Zaha Hadid’s distinctive architectural style is another strong example of seamless design and form, with bold and distinctive designs that have transformed skylines all over the world.


One of Azerbaijan’s most iconic buildings, the Heydar Aliyev Center embodies Hadid’s fluid architectural style. Though there are multiple levels, separate buildings, and rooms, the design suggests one form that flows as a coherent body.

3. Juxtaposition of the Organic and Inorganic

This brings us to the third pillar: a juxtaposition of the organic and inorganic elements. In the image above, silhouettes of leaves sit in the foreground while the car itself is in focus. In other images of the future, there is often an interesting bridge between technology and nature. Organic, curved shapes are built out of inorganic materials, demonstrating a new relationship to nature.

This concept by Vincent Callebaut, The Dragonfly, was inspired by the wings of the dragonfly. The glass and steel structure would integrate natural ventilation and solar energy in a multi-use development suitable for farming, research, and housing.


On a much smaller scale, the TOTO Neorest NX Series toilets—hailed as the ‘future of flushing’—are shaped like pebbles smoothed by water.

Source: TOTO global site 

Staged against an impossibly clean, cool-toned white backdrop, the Neorest’s soft, elliptical profile stands in contrast to our perception of ceramic as a sturdy, heavy material.

These three pillars work together to transport a viewer beyond the here and now. Otherworldly environments house products and objects that are impossible to achieve in the present, communicating a sense of the future.

Outdated Future: the Constant Reinvention of New Futures

In some ways, our visualisations of the future have barely changed. We look for original designs and forms in surprising visual contexts, which create a sense of transcendence. Yet within these pillars, there are constant shifts in the nuances of colour, design cues, and what constitutes ‘the future’.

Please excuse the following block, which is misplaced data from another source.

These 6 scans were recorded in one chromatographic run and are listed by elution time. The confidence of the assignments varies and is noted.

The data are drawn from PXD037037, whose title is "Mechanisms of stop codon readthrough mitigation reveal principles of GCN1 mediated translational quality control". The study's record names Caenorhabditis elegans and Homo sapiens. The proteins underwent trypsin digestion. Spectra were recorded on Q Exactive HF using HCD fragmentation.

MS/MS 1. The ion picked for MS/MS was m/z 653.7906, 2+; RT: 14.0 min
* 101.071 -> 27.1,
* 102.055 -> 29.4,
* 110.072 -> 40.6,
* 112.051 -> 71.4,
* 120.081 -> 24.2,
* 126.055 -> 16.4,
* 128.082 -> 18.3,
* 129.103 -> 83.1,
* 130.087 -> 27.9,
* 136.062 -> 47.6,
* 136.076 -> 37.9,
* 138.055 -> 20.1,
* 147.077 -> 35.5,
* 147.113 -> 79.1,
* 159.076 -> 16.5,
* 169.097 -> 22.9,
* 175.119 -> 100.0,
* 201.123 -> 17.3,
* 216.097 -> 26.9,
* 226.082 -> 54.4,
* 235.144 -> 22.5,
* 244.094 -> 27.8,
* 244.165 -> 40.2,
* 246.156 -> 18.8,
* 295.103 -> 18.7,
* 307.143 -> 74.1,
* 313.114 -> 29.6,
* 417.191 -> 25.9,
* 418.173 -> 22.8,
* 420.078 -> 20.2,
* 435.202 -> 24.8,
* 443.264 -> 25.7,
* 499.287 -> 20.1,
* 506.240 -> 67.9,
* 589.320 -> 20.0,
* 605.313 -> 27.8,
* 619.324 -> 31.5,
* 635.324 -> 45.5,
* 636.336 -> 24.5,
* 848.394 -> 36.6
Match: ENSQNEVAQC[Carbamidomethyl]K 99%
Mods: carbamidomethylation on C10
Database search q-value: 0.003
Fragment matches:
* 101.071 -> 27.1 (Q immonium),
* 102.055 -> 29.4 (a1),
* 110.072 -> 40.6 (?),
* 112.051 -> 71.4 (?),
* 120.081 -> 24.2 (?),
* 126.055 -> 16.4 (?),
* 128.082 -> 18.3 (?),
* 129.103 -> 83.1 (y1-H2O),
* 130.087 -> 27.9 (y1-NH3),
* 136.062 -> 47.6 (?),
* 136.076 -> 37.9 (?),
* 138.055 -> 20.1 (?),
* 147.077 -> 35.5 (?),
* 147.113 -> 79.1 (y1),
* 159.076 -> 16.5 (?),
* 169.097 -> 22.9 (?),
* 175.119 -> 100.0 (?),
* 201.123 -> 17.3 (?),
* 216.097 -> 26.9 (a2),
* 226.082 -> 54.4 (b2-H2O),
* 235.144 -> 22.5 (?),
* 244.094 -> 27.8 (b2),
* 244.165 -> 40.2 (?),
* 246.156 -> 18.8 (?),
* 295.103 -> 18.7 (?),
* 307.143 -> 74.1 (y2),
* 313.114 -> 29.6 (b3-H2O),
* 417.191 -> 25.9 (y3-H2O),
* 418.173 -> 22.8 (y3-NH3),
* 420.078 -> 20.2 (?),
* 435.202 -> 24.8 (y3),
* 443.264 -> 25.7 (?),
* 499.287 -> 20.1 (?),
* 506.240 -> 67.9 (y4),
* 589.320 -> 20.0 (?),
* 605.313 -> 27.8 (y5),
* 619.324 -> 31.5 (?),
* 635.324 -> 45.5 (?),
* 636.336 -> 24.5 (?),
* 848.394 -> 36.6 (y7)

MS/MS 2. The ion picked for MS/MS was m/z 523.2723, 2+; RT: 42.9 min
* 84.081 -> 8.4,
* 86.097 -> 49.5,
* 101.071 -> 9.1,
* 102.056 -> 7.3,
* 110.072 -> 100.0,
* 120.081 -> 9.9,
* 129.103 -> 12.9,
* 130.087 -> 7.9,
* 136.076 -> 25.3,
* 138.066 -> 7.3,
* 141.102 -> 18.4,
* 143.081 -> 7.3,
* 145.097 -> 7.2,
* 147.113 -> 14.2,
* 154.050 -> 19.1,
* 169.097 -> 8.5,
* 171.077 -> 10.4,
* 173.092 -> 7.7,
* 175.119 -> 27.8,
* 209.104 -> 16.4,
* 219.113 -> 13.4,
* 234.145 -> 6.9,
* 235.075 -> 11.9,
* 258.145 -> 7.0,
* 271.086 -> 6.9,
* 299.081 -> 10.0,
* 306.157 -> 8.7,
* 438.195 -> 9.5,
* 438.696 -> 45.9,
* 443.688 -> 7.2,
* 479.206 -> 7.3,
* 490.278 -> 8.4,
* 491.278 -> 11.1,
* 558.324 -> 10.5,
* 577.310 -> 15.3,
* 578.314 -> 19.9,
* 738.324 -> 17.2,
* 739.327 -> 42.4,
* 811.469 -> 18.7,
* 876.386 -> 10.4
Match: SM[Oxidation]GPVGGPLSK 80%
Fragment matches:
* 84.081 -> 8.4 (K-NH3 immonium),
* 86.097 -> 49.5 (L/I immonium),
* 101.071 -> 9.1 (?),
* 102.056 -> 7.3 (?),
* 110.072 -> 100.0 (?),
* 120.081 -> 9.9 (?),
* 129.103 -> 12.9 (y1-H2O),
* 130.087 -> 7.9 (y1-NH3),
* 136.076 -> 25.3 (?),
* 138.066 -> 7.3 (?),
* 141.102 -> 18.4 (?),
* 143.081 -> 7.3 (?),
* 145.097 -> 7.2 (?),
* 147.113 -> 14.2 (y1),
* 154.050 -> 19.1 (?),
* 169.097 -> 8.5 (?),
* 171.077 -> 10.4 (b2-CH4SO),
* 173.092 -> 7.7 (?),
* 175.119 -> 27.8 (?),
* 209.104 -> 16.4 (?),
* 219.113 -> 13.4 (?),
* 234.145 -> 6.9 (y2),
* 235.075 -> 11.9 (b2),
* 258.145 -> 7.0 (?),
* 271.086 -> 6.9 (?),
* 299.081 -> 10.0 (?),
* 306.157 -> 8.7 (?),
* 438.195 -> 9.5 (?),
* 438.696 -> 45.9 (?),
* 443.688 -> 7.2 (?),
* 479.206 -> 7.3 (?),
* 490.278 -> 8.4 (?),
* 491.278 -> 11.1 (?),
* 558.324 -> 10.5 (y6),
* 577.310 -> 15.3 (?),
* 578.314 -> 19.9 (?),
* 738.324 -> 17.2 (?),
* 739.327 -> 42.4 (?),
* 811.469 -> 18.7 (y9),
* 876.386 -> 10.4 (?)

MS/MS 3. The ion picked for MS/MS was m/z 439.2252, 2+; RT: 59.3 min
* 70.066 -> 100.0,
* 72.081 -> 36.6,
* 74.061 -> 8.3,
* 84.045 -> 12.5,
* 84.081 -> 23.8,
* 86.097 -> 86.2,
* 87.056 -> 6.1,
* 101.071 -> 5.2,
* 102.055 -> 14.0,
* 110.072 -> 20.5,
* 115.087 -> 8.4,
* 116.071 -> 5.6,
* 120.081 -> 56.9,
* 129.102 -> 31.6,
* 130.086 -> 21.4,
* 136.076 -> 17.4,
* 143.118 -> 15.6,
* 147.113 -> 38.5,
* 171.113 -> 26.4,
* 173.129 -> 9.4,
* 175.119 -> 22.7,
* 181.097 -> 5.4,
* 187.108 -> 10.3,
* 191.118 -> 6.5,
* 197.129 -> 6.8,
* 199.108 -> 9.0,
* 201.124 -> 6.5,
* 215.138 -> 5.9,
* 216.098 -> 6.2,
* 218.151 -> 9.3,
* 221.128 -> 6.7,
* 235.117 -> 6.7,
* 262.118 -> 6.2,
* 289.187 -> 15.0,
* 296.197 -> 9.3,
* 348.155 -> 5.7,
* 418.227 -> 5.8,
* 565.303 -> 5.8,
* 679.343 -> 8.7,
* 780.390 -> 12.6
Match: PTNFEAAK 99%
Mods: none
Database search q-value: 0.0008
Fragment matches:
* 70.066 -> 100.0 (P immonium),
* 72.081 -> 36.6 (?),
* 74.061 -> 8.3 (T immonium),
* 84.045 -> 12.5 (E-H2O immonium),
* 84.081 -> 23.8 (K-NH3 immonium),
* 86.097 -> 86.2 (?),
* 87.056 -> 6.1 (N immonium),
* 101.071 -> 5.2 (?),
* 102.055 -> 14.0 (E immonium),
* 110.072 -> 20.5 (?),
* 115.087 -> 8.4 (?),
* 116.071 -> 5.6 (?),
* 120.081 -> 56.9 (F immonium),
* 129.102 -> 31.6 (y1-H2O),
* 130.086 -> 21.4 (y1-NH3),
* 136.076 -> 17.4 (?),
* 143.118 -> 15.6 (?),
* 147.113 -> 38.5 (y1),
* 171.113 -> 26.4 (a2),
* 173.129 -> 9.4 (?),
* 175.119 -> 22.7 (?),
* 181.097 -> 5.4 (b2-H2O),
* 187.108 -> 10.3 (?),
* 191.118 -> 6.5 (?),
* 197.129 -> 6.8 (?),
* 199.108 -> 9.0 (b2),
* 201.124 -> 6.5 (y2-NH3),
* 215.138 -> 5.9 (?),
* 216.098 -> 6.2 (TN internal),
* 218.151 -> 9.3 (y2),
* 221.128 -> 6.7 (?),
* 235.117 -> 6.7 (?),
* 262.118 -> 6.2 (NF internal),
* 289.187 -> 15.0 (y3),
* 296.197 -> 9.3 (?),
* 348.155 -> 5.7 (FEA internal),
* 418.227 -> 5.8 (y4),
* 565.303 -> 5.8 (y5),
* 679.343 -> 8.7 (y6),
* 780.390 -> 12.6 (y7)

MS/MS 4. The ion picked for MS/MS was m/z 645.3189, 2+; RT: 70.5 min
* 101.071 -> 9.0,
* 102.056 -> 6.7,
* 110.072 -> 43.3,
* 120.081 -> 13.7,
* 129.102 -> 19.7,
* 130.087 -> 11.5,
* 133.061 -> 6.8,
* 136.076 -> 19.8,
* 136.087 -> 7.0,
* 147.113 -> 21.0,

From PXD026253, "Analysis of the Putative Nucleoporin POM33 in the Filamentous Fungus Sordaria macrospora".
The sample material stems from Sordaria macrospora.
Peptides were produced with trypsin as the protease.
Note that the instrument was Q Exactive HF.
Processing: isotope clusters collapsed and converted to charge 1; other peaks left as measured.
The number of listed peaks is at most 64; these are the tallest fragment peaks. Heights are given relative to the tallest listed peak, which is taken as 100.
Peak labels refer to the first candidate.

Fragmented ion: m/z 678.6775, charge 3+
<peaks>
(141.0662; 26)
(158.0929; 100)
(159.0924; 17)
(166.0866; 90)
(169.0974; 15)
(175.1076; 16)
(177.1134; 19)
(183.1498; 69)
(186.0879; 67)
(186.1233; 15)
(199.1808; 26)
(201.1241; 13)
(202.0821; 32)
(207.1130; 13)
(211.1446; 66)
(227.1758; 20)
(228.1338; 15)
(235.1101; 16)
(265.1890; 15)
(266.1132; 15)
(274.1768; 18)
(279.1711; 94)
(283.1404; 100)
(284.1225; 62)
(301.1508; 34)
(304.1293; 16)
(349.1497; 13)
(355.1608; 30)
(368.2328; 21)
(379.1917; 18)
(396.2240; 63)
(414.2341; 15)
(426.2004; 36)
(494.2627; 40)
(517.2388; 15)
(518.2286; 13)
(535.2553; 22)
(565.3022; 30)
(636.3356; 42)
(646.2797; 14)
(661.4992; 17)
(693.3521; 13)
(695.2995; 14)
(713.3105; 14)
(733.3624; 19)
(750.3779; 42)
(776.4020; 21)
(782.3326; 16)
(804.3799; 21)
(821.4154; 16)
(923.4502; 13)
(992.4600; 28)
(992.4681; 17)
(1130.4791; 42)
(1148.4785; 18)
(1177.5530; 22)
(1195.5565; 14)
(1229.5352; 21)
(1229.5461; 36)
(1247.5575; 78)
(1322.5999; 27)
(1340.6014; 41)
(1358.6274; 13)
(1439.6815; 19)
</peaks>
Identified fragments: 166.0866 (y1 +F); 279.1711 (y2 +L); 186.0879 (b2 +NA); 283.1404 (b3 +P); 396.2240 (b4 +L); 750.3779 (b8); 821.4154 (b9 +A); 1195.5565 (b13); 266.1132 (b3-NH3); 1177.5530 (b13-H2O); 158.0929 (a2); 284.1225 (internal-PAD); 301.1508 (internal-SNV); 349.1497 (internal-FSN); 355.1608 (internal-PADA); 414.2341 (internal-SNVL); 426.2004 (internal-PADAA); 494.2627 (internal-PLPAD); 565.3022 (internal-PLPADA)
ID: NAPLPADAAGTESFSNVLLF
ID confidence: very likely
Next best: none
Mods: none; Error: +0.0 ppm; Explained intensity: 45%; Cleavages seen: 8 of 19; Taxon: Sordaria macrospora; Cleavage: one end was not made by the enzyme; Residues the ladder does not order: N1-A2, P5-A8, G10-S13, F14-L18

Looking back, we can often recognise when something looked futuristic when it was released but is no longer cutting-edge. Take this Nike sneaker, for instance. It employs some pillars of futuristic signalling—whites, blues, and some attempt at clarity in lines for a sleek effect.

Source: Photo by: Nicholas Hunt/MJF2016 via Getty Images 

However, the roundness of the toe and chunky soles are commonplace in the fashions of today. This design has lost its sense of otherworldliness. The product itself did not change to become more old-school, but from the context of a contemporary perspective, it feels retro-futuristic rather than purely futuristic.

What is so intriguing about all this is that our dreams of the future hardly come true in real life. Nor, it seems, do we want them to. Cars that were futuristic in the 1950s are technologically achievable now but are not appealing to consumers of today. Similarly, concept cars that we see today will likely never make it to a production line, let alone become the new norm of the future.

Rather than actualising our ideas of the future, we conceptualise new futures to strive towards. The most alluring future is the one that beckons to us from a distant horizon—close enough to entice us, but always just out of reach.